This is Jeffrey L. Shy, M.D.'s Typepad Profile.
Join Typepad and start following Jeffrey L. Shy, M.D.'s activity
Join Now!
Already a member? Sign In
Jeffrey L. Shy, M.D.
Recent Activity
I would "ditto" Craig's reply above and also thank both you and Derek for your posts. As someone who has found substantial meaning in their works and has read most of what they have published in the "popular" forum (I do not read Greek, Hebrew, Aramaic, etc, so it is my only access to this type of scholarly work), I would suggest that we not characterize Crossan, Borg and Pagels as "theologians," as they are historical biblical scholars, primarily. Of the three, only Borg has strayed more extensively into "theology" as he tries to incorporate the conclusions of historical Jesus research and higher biblical criticism into Christian religious life. All three of them (2/3 are Episcopalians, of course) have never, as far as I know, said anything against religious _practice_, (in Derek's post, "rejecting traditional expressions of faith" and thus having "jettisoned the tools" to allow us to "experience" or, I would prefer, "incarnate" religious belief). What "jettisoned the tools" was, I believe, the loss of the ability to see our religious narratives and beliefs as story/myth/parable/allegory/mystery and an associated insistence on logical literalism. This was the result of enlightenment thought rather than "the new theologians" of the 20th and 21st century. Derek is right, of course, about the "breaking of icons," I believe. Much of traditional orthodoxy has resisted making "idols" out of any singular formulation of religious belief and practice (like reducing the essentials to a laundry list of fundamental beliefs such as our 39 articles-sorry, I couldn't resist that "dig"). I would argue, however, that the historical biblical scholars and the new theologians are allowing us rather to break out of the "modern" paradigm of literal/factual belief and move back to metaphor, mystery and experience. As for practice, we Episcopalians have a great primer for "technique" in "achieving the psychological states"--the BCP. I don't think that we need for the historical biblical scholars to "teach us to pray."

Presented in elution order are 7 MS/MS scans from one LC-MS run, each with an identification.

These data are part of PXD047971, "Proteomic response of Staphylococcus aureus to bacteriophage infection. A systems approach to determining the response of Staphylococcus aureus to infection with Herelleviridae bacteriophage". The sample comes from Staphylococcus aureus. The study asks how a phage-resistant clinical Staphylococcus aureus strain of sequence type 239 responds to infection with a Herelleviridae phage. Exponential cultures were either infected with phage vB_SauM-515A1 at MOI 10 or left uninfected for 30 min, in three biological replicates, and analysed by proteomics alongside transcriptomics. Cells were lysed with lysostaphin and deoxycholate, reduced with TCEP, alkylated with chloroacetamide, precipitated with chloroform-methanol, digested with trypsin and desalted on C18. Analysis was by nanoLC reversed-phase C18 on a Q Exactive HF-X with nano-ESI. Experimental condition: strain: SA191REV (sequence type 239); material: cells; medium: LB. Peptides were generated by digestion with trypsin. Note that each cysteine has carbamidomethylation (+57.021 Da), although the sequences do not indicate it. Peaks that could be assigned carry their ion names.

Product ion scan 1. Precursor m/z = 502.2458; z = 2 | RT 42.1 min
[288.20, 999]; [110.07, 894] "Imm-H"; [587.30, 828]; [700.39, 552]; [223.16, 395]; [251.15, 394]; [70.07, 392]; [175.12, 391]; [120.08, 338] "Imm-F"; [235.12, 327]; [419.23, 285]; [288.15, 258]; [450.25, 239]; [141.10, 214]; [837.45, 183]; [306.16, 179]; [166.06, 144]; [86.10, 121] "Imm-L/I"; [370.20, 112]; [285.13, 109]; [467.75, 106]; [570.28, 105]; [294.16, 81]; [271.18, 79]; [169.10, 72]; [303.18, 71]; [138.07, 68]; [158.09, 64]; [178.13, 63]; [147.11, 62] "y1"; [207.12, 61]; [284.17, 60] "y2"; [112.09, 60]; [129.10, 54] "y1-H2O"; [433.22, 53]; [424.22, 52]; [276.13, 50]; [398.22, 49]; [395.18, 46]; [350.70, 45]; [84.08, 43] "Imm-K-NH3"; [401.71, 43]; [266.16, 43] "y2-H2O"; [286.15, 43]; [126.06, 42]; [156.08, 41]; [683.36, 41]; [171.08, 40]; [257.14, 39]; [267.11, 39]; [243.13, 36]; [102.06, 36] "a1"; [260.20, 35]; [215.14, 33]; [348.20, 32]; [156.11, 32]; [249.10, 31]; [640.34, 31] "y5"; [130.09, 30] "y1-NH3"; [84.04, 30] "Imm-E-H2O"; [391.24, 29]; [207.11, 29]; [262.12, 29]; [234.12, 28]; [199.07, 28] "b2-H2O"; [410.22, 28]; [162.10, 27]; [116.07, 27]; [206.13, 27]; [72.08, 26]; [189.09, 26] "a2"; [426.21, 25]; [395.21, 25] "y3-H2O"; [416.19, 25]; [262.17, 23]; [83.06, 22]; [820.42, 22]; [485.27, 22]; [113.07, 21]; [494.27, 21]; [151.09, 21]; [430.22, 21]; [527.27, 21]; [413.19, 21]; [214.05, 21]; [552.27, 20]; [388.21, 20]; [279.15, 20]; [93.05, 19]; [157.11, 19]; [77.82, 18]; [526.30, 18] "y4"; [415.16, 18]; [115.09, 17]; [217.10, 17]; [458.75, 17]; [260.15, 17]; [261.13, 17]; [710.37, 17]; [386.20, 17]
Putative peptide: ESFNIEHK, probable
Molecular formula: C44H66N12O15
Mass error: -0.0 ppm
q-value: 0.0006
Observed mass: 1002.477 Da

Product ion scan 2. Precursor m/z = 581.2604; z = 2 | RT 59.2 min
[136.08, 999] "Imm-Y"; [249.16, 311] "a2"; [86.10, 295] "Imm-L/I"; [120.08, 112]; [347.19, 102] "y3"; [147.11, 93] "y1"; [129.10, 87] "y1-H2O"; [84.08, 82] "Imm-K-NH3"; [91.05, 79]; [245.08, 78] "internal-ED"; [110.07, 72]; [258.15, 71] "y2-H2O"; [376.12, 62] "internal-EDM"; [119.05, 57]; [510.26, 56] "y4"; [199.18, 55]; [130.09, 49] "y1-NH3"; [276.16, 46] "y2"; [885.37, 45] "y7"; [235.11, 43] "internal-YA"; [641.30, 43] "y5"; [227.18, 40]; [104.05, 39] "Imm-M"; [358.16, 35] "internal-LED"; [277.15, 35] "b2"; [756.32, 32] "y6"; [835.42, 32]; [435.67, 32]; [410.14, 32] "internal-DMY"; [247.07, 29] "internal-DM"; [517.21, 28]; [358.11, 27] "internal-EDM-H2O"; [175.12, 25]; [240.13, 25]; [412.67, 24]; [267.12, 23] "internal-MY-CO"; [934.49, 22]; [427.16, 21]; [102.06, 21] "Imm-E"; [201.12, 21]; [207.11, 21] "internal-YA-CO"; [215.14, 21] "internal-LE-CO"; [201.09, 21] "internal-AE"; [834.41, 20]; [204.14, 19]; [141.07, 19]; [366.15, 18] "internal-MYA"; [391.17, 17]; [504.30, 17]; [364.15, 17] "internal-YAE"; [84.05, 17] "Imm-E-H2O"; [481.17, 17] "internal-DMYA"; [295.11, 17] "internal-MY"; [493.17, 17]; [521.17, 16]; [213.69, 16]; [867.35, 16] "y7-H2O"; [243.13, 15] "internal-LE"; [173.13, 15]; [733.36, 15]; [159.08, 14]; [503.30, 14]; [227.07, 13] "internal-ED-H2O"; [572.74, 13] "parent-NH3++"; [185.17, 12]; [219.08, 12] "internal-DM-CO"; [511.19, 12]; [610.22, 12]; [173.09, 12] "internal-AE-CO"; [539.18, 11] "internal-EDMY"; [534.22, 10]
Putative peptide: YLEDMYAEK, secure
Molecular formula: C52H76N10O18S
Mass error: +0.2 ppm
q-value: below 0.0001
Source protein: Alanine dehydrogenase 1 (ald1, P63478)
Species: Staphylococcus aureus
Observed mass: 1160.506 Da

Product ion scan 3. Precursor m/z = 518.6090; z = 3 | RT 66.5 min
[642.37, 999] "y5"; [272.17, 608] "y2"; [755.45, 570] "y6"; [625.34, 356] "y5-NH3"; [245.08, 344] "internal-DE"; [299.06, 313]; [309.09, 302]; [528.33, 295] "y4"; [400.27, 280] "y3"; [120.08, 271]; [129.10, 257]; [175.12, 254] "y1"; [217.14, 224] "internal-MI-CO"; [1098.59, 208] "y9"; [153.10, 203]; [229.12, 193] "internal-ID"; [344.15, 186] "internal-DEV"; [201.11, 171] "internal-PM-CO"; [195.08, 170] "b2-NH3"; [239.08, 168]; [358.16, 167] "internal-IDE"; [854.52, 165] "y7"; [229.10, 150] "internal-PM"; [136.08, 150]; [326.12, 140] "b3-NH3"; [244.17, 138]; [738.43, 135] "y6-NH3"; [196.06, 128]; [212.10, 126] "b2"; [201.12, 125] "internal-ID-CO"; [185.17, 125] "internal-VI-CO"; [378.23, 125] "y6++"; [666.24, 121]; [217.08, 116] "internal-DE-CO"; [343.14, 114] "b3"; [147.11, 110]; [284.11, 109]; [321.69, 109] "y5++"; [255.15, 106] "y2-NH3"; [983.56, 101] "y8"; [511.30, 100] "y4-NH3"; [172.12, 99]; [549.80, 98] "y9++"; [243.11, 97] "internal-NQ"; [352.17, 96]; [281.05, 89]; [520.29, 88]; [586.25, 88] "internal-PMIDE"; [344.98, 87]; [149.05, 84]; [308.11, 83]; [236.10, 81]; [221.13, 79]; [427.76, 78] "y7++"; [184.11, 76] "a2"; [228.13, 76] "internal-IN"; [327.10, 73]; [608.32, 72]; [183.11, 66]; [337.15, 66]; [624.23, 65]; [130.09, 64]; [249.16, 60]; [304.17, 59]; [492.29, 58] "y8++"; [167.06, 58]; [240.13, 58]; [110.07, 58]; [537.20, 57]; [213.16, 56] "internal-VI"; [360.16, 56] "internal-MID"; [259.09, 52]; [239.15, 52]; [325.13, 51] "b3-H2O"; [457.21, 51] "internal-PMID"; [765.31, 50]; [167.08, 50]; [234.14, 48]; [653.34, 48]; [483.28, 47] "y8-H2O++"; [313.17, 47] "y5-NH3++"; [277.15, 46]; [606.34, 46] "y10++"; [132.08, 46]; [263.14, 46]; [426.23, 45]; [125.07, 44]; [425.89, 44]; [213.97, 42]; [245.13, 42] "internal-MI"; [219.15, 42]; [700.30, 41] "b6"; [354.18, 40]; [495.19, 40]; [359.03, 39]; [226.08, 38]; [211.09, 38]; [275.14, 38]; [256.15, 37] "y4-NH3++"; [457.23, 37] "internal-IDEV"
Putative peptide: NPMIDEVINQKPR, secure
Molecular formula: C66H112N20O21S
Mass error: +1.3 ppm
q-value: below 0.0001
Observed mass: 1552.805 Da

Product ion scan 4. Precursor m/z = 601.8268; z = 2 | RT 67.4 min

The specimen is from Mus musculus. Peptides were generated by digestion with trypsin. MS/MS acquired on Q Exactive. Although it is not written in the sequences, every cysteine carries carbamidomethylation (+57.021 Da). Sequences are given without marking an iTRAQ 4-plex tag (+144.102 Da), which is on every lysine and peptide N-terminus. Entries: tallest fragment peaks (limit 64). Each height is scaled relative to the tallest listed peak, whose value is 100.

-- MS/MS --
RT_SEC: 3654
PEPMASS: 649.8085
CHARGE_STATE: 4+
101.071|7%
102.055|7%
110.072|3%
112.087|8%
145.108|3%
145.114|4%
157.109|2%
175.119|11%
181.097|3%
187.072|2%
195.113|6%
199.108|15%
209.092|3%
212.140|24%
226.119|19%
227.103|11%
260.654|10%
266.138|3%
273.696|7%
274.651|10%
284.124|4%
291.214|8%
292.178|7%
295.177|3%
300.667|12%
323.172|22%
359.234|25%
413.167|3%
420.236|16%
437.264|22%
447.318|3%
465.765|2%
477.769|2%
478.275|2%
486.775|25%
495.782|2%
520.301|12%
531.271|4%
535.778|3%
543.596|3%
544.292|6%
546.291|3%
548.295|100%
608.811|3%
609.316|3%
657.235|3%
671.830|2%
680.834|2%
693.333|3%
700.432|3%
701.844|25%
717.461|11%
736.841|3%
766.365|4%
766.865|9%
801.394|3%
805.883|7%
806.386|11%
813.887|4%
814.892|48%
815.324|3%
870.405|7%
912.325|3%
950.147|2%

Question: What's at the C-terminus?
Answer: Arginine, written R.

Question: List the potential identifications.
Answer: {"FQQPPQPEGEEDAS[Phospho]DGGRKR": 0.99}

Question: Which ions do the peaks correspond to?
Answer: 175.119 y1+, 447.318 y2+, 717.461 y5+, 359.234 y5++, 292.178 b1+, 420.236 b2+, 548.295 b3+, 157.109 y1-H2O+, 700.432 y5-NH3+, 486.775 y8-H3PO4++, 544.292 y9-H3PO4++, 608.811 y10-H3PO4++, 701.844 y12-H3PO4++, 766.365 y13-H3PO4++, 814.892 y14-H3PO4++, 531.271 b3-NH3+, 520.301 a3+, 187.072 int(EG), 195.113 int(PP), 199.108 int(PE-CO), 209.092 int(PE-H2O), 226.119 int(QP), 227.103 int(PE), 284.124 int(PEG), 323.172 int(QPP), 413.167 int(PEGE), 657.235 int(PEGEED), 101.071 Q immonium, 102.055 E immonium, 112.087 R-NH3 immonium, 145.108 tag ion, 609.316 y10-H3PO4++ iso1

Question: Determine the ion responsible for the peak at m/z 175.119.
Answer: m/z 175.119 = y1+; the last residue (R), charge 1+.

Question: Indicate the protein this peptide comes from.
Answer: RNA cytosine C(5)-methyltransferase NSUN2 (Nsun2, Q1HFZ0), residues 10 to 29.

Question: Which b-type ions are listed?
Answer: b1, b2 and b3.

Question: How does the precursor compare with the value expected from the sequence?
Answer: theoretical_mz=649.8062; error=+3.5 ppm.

1 reply
Having read your post and the sermon excerpt from the ABC earlier, I later came across this tidbit in Origen from his De Principiis: "And since many saints participate in the Holy Spirit, He cannot therefore be understood to be a body, which being divided into corporeal parts is partaken of by each one of the saints; but he is manifestly a sanctifying power, in which all are said to have a share who have deserved to be sanctified by his grace. " I am particularly struck by the idea that the saints "participate" in the Holy Spirit. This "bi-directional" view is one worth a bit of contemplation, I think.
1 reply
I have already expressed my support for this idea of the BCP as a source of our Anglican Unity. I agree that the specific tests of the prayerbooks are not as important, however, perhaps as the fact that we are organized around prayerbooks and that our corporate liturgical experience is a center of our identity and source of inspiration. There are a lot of "sola scriptura" Protestants for whom a more or less literal biblical reading is at the center of their identity, but that is not us. The RC church has centered more on the magisterium as the center of their identity, but again, that is not us. Although one finds many "uses" of the prayerbook liturgy, it is the mere fact that we commit ourselves to a common liturgical experience in an English and Western (and somewhat Celtic) tradition that distinguishes us. Karen Armstrong, in her most recent books, has spoken of the need to experience the Bible not as a literalistic text and religion not as a set of propositional statements that we must affirm but an experience that we have both corporately and individually. The prayerbook is, I think, our vehicle for this experience, again both corporately and individually. In this sense, it is the deliberate practice of our spirituality that is so essential for us. We "live" as it were, our religious experience together liturgically. It is this "unity" that can be a haven from so much discursive argument and divisiveness. I found one Karen Armstrong quote from her new book,The Case for God, particularly apt about this issue of "practice" and the nature of God and religious experience: "People practice their faith in myriad contrasting and contradictory ways. But a deliberate and principled reticence about God and/or the sacred was a constant theme not only in Christianity but in the other major faith traditions until the rise of modernity in the West. People believed that God exceeded our thoughts and concepts and could be known only by dedicated practice. We have lost sight of this important insight, and this, I believe, is one of the reasons why so many Western people find the concept of God so troublesome today." This emphasis on "Practice" as opposed to "principle" or "proposition" could perhaps prove salvific for us and others in a very divisive time in our religious history.
Toggle Commented Oct 30, 2009 on The BCP as Anglican Covenant at Entangled States
1 reply